1. Check if a hash by and/or local order has been specified or define a required hash by local order by statement
    1. Check the correctness of the USING clause strings key-value pairs.
    1. Produce a data structure that can be passed to the actual operator invocation on all AMPs.

Note, all FNC strings are in the character set, Latin or Unicode, that was in effect for the session that the table operator was created within. This is the same behavior as existing UDFs. Also the contract function behaves similar to a scalar function related to setting error SQL codes and messages. 

Let's take a closer looking at main tasks associated with setting the output row format. The steps are as follows

    1. Determine the number of output columns, this is based on the specific requirements of the table operator. The limit is the same of the Teradata table column limit, currently 2,048.
    1. Allocate memory to hold the output column structure (FNC_TblOpColumnDef_t). The macro TblOpSIZECOLDEF can be used to allocate memory.
    1. Initialize the allocated memory by calling macro TblOpINITCOLDEF.
    1. For each output column minimally set the column name and the appropriate data type attribute. Character columns also require setting the charset_et enum and size.length,  decimal types require setting the size.range and time types require setting the size.precision. The following structures FNC_TblOpColumnDef_t and parm_tx are defined in the system include file sqltypes_td.h
typedef struct
{
    int length; // number of bytes representing column types
    int num_columns; // number of columns in stream
    parm_tx column_types[1]; // an array of column types, one for each column.
} FNC_TblOpColumnDef_t;
typedef struct { 
   dtype_et datatype; // data type of attribute (e.g., INTEGER_DT)
   CHARACTER column[FNC_MAXNAMELEN_EON]; // name of the column
   CHARACTER udt_type[FNC_MAXNAMELEN_EON]; // name of the UDT
   charset_et charset; // character set (e.g., UNICODE)
   period_en period_et; // granularity of period type
   int bytesize; // maximum size of fixed-length fields
   union {
      long length; // length in CHAR/VARCHAR/BYTE types
      int intervalrange; // range for interval types
      int precision; // precision for time/timestamp types
     struct {
        int totaldigit; // n in DECIMAL(n, m)
        int fracdigit; // m in DECIMAL(n, m)
        } range;
      } size;
 } parm_tx

Table Operator

The table operator is always executed on the AMP within a return step (stpret in DBQL).  This implies that it can read from spool, base table, PPI partition, index structure, etc. and will always write its output to spool. Some concepts related to the operator execution.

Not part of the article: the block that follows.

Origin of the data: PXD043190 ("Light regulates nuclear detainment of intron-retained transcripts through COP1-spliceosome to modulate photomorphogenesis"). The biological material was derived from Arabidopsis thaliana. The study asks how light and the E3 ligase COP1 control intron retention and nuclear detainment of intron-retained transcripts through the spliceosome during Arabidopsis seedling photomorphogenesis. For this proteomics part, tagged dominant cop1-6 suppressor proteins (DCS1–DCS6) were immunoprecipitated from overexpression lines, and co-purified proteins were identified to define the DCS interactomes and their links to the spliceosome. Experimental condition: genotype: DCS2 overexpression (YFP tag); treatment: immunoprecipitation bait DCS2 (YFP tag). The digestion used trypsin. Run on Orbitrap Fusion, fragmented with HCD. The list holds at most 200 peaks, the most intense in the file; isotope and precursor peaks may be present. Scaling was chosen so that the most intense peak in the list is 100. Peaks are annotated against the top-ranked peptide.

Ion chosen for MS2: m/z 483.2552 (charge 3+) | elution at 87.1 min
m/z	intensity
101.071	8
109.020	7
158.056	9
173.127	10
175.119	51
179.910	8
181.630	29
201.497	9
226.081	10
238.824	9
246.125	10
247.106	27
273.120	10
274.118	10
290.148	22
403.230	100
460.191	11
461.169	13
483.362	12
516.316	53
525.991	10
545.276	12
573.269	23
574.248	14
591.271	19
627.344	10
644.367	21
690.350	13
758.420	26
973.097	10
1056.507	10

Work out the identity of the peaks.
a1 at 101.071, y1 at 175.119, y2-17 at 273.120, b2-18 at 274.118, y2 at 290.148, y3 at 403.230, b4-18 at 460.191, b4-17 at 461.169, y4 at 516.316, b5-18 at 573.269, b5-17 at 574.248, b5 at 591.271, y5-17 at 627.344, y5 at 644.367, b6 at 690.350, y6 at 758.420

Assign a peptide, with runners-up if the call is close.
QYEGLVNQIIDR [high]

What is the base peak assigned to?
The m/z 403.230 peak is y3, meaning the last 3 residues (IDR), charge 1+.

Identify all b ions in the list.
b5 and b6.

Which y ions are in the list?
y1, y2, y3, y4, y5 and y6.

If a HASH BY and/or a LOCAL ODER BY is specified the input data will always be spooled to enforce the HASH BY geography and the LOCAL ORDER BY ordering within the AMP. HASH BY can be used to assign rows to a AMP and LOCAL ORDER BY can be used to order the rows within a AMP. You can specify either or both of the clauses independently.

If a PARTITION BY and ORDER BY is specified the input data will always be spooled to enforce the PARTITON by grouping and ORDER BY ordering within the PARTITION. You can specify a PARTITON BY without an ORDER BY but you cannot have an ORDER BY without a PARTITION BY. Further the table operator will be called once for each partition and the row iterator will only be for the rows within the partition.  In summary a PARTITION is a logical concept and one or more partitions may be assigned to a AMP, same behavior as ordered analytic partitions.

The USING clause values are modeled as key-value pairs and can be accessed using the "FNC_TblOpGetCustomKey…" FNC interfaces. You can define multiple key-value pairs and a single key can have multiple values.  The using clause is a literal value and can not contain any expressions, DML etc. Further the values are handled by the syntaxer in a similar manner to regular SQL literals. For example {1 , 1.0 ,'1'} are respectively passed to the table operator as byteint, decimal(2,1) and VARCHAR(1) CHARACTER SET UNICODE values. The typical method to access the USING clause literal is to first determine the number of keys specified using "FNC_TblOpGetCustomKeyCount()" then to use "FNC_TblOpGetCustomKeyInfoOf(Key, &key)" to determine the metadata of a given key. Finally use "FNC_TblOpGetCustomValuesOf" to obtain the individual key values.